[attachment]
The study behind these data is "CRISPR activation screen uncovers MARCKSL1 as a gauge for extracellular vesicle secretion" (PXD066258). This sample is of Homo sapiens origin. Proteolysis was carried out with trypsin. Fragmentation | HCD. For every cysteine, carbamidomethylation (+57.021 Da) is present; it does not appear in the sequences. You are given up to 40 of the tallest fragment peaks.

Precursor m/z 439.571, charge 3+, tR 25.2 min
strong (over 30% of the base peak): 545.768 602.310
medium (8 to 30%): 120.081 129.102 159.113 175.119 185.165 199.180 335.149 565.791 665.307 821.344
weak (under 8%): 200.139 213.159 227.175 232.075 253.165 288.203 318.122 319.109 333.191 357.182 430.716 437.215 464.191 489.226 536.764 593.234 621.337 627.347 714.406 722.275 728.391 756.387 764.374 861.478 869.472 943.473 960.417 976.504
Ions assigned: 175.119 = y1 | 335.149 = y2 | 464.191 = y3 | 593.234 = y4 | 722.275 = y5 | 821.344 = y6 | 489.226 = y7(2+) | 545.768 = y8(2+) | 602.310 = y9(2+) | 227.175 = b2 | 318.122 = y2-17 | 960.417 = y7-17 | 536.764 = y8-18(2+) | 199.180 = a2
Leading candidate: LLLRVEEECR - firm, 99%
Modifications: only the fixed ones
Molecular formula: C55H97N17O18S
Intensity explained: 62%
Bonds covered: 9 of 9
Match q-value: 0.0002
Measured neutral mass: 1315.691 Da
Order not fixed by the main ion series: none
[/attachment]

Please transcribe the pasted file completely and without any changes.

The study behind these data is "CRISPR activation screen uncovers MARCKSL1 as a gauge for extracellular vesicle secretion" (PXD066258). This sample is of Homo sapiens origin. Proteolysis was carried out with trypsin. Fragmentation | HCD. For every cysteine, carbamidomethylation (+57.021 Da) is present; it does not appear in the sequences. You are given up to 40 of the tallest fragment peaks.

Precursor m/z 439.571, charge 3+, tR 25.2 min
strong (over 30% of the base peak): 545.768 602.310
medium (8 to 30%): 120.081 129.102 159.113 175.119 185.165 199.180 335.149 565.791 665.307 821.344
weak (under 8%): 200.139 213.159 227.175 232.075 253.165 288.203 318.122 319.109 333.191 357.182 430.716 437.215 464.191 489.226 536.764 593.234 621.337 627.347 714.406 722.275 728.391 756.387 764.374 861.478 869.472 943.473 960.417 976.504
Ions assigned: 175.119 = y1 | 335.149 = y2 | 464.191 = y3 | 593.234 = y4 | 722.275 = y5 | 821.344 = y6 | 489.226 = y7(2+) | 545.768 = y8(2+) | 602.310 = y9(2+) | 227.175 = b2 | 318.122 = y2-17 | 960.417 = y7-17 | 536.764 = y8-18(2+) | 199.180 = a2
Leading candidate: LLLRVEEECR - firm, 99%
Modifications: only the fixed ones
Molecular formula: C55H97N17O18S
Intensity explained: 62%
Bonds covered: 9 of 9
Match q-value: 0.0002
Measured neutral mass: 1315.691 Da
Order not fixed by the main ion series: none